With a slotted spoon, fish tomatoes out of boiling water and drop into cold water. You don’t want to cook the tomatoes, just loosen the skin.

The split skins will peel right away – then toss into your food mill. I use a Roma and run the tomatoes through two or three times to extract every last drop… If you don’t have a food mill, just do your best to skin, seed and chop as finely as you can. The texture won’t be exactly the same, but don’t let that stop you – it’s still going to be awesome.

The tomatoes after processing. Add kosher salt and ladle into your cheesecloth lined colander.

Maybe you’re not like me with large pieces of cheesecloth lying around. Not to worry, you can use a simple cotton dish towel or pillow case but be prepared for it to be forever stained. I toss my clean cheesecloth into the boiling water for a few minutes before using. Line a colander with the cheesecloth and you’re ready to pour in your tomato mixture. Place the colander over a large bowl or bucket and drain for at least a couple of hours or overnight.

The finished sauce. I freeze this in one cup portions in small freezer bags to use all winter. Thaw it in the bag and gently spoon over cooked pasta tossed with olive oil or butter. If you must heat the sauce, simply warm a little olive oil in a sauce pan and stir in the sauce until just warmed.

Home made pasta, uncooked fresh tomato sauce frozen from last summer’s harvest and some good quality parmesan or pecorino – perfection in its simplicity!

This recipe makes four servings to be eaten right away but is also very simple to repeat as many times as you like ( I just figure out how many pounds of tomatoes I have and work it backwards), throw the milled batches together into one large colander, drain over a large bucket then freeze the concentrated sauce in single serving portions.

I  store one cup portions in freezer bags. This size will feed the two of us dinner with plenty of  leftovers for the next few days.  Looking at the chicken scratch I wrote on my recipe, apparently I used 24 pounds of tomatoes last year and today I know it was not nearly enough. A word of warning: a little of this sauce goes a long way. I use 2 or 3 Tablespoons to dress a serving of pasta. Really.

Because you are straining away most of the water, the volume will be greatly reduced.  I started with a nearly full 5 gallon bucket of tomatoes, and ended up with about 5 cups of sauce. This will vary based on the water content of the tomatoes and the amount of time you leave them drain.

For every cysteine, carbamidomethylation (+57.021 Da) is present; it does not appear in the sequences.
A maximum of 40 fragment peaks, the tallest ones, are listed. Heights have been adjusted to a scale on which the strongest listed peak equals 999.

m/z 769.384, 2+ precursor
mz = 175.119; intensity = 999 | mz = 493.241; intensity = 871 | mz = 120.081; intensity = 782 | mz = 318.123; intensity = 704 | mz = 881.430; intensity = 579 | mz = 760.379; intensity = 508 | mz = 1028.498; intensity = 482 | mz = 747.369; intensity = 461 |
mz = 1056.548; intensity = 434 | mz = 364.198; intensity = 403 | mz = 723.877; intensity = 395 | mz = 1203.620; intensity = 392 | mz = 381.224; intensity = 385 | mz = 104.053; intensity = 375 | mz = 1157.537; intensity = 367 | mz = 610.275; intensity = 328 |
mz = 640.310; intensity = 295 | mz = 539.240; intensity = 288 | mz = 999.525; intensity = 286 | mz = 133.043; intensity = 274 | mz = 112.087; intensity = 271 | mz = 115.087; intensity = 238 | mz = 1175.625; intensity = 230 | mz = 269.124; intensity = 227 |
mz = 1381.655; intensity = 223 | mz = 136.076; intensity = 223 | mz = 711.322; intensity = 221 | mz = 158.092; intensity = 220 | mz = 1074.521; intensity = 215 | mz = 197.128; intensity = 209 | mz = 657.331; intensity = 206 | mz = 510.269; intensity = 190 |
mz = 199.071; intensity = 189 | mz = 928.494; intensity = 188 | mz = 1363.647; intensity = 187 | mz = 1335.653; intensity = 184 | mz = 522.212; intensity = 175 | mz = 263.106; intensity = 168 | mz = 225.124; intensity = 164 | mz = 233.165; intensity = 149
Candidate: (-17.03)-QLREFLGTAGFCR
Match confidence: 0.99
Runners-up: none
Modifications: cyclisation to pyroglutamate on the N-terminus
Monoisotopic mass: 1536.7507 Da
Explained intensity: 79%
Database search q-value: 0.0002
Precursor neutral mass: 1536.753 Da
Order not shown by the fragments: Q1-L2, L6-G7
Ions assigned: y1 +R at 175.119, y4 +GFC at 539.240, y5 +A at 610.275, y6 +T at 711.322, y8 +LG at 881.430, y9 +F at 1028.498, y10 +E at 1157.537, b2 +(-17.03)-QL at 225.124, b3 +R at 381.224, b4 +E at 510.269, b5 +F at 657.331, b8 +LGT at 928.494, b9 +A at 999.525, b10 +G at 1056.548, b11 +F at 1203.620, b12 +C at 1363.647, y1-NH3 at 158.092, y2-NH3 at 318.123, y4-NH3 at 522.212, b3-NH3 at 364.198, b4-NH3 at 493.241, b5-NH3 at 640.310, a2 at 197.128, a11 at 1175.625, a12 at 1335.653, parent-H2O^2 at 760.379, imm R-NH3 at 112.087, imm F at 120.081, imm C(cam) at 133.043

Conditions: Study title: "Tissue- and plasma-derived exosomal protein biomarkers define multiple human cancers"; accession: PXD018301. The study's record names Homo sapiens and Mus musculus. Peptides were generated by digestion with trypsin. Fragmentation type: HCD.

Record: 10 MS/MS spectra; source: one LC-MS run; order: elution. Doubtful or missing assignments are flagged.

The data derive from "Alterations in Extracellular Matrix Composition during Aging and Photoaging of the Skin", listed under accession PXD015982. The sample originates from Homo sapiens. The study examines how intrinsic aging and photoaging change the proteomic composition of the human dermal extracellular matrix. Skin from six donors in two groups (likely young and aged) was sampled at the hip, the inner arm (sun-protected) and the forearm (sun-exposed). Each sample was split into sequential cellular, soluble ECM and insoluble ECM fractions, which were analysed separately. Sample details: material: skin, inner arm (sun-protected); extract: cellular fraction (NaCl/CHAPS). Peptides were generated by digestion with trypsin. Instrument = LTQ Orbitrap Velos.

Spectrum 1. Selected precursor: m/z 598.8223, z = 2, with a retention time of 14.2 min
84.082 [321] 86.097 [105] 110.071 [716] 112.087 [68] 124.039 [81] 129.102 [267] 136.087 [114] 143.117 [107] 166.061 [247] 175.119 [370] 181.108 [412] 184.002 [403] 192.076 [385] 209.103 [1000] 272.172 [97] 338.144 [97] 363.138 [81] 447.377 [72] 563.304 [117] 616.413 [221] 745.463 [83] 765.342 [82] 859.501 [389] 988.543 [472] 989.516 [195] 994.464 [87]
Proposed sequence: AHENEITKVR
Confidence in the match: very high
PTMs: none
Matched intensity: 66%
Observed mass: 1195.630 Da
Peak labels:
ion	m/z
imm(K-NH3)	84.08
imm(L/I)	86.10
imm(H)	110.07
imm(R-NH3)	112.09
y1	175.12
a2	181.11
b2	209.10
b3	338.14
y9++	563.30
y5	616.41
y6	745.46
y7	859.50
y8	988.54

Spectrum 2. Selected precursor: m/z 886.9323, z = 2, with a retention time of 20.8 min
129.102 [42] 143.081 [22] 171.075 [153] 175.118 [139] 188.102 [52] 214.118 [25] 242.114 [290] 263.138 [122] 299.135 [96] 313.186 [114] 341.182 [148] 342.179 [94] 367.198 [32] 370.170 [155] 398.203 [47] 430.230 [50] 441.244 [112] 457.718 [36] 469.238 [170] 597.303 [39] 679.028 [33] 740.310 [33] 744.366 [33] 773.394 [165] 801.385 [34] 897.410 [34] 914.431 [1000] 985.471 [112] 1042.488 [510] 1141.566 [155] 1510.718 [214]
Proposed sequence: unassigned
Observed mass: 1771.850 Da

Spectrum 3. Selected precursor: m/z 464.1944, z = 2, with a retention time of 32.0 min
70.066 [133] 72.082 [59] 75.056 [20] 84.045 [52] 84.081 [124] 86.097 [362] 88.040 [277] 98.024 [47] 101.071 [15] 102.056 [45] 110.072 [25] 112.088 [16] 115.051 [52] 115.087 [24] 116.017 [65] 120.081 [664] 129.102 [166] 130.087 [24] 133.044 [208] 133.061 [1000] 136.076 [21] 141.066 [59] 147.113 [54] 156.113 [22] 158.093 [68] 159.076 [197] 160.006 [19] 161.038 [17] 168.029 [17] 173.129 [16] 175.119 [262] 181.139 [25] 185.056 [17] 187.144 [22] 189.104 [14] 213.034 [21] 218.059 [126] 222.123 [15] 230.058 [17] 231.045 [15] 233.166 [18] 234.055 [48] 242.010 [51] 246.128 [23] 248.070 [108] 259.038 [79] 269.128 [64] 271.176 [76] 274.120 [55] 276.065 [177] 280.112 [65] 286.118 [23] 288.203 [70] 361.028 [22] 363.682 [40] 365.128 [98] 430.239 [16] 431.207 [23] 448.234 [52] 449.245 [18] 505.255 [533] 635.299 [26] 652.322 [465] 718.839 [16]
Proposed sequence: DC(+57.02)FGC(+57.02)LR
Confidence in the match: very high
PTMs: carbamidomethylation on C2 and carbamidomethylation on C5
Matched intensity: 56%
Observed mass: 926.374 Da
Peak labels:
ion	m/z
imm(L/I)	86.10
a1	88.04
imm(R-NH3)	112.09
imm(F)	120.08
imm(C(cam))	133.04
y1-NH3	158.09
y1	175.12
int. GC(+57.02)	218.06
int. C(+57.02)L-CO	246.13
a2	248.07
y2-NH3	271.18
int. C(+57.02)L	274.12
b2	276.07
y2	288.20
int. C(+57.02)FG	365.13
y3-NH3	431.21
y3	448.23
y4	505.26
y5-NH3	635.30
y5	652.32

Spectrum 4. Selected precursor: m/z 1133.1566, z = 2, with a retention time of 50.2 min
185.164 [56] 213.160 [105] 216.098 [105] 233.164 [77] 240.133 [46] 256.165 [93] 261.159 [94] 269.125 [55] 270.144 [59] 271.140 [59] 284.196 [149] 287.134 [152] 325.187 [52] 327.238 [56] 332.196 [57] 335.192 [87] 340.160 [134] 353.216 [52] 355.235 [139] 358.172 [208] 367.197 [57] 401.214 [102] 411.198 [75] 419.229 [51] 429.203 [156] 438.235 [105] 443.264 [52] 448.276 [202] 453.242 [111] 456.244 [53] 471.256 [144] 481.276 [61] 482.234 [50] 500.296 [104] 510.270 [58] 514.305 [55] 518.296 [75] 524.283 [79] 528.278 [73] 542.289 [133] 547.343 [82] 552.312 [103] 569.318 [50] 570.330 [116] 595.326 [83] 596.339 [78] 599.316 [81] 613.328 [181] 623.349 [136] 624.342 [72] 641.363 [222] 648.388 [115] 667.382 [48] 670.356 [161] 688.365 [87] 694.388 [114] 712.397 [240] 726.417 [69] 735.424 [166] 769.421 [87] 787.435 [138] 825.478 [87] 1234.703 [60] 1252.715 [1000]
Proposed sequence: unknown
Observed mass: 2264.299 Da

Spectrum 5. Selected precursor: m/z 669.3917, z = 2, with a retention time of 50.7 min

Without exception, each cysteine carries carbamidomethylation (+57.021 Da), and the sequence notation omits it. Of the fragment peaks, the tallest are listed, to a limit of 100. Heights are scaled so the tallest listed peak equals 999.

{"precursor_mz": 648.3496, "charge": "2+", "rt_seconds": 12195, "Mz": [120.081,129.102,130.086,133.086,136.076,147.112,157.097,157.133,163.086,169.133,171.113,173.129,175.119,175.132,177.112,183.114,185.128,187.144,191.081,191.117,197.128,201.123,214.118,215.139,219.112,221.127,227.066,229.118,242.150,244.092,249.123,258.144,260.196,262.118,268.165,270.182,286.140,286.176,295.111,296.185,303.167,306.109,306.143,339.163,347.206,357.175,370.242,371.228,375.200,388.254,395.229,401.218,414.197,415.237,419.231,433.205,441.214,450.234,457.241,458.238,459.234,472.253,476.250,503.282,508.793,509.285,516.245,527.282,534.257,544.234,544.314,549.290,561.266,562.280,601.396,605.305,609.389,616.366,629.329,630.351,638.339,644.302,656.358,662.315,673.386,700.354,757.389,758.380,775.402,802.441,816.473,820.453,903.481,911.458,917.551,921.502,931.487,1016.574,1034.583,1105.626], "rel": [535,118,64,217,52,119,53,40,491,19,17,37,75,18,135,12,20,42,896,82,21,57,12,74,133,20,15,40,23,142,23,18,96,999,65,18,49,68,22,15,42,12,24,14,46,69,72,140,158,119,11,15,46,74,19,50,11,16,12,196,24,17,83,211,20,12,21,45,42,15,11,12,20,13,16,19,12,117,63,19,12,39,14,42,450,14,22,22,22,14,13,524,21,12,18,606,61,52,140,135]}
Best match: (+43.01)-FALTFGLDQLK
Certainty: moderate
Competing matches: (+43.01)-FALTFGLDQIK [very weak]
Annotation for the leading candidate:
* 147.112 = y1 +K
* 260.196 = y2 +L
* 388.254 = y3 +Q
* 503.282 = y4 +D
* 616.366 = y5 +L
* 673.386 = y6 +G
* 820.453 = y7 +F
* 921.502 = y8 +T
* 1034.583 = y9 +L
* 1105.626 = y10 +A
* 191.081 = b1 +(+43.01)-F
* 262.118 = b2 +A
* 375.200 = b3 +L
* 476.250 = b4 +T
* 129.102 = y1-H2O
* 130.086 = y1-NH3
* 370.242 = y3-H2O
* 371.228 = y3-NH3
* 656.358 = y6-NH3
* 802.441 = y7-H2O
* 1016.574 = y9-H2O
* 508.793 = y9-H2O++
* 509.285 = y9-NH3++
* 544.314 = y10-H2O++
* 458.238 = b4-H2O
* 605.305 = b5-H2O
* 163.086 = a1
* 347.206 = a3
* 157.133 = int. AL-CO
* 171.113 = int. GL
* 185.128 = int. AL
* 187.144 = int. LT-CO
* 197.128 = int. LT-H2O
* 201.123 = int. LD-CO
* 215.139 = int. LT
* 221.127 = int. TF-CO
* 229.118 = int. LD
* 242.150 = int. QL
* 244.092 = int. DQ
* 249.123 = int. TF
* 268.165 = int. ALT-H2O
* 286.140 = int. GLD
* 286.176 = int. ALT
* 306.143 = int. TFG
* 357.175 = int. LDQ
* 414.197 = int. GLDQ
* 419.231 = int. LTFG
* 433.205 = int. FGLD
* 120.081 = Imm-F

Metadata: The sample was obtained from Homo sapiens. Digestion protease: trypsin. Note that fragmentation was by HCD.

Tomato water, tomato essence, plasma – it’s all in the name. This tasty cast off from our sauce is a treasure too!

What a treat to whip a container of this out of the freezer for a quick, fresh pasta, pizza or bruschetta that tastes like the tomatoes were literally just picked warm from the summer sun. The only thing that can improve it is home-made pasta and a really good Parmesan or pecorino.  Eating a steaming bowl while looking at a foot of snow on the ground outside is guaranteed to give you the encouragement you need to make it through ’till next tomato season, I promise!

When you’ve finished making this sauce, especially if you made a bunch for freezing, you’ll have lots of nutritious tomato essence (the water left after straining the tomato solids for the sauce) left.

If you’ve been reading for a while, you’ll know it’s a thrill for me when the throwaway from one dish can advance to star in another.  For example I’m currently smitten with the idea of heirloom tomatoes suspended in tomato water essence from Paul Bertolli’s Cooking by Hand. My relationship with this dish is limited to the mind opening, jaw dropping awe I felt just reading about it in black and white and then, a couple of weeks later the total crush I have on this post with full color photo from Jake when he made it for his inspiring and entertaining blog, Leave Me the Oink.

Jake from Leave Me the Oink made these gorgeous heirloom tomatoes suspended in tomato water aspic – WOW!  Tell me you’re not impressed! 

How often will you have all this fresh tomato essence just lying around begging to become an epic dish like Jake’s aspic? Come on, you can do it!  Ok, I admit the aspic may be a little ambitious.  How about one of these easier but still great summery uses from Sue Veed at SeriousEats.com then?

* As a base for Bloody Marys

* As an added flavoring for beer or vodka

* As a base for gazpacho or cocktail sauce

* As a poaching liquid for shrimp, calamari or lobster

* As a dressing for fresh oysters

* As a marinade for white fish

* As a vinaigrette mix-in

* As a rice seasoner

* Chilled and over ice, with basil

Or, simply use it in place of any liquid next time you make stock, bread, rice, bulgur, barley or risotto. These are kitchen basics you know you’re going to do anyway, so why not add a little free oomph? But, whatever you do, please, please don’t let me find out you poured all that great home-grown organic tomato water down the drain!

An icy glass of tomato essence…. yummy and refreshing straight up, and so many great uses in coctails…

In which we can’t stop thinking about apples

In which we can’t stop thinking about apples

'Tis the season for windfalls

I have an ongoing romance with the notion of apples. Maybe even more than with the apples themselves. Ruddy cheeked and fragrant, apples are a treat for both the eye and the palate. And the variety of projects apples inspire in us: festivals, cider hard and sweet, sauce, butter, pie, dried, spiced, stuffed, baked, fried, vinegar, wine, cakes, the possibilities truly are endless.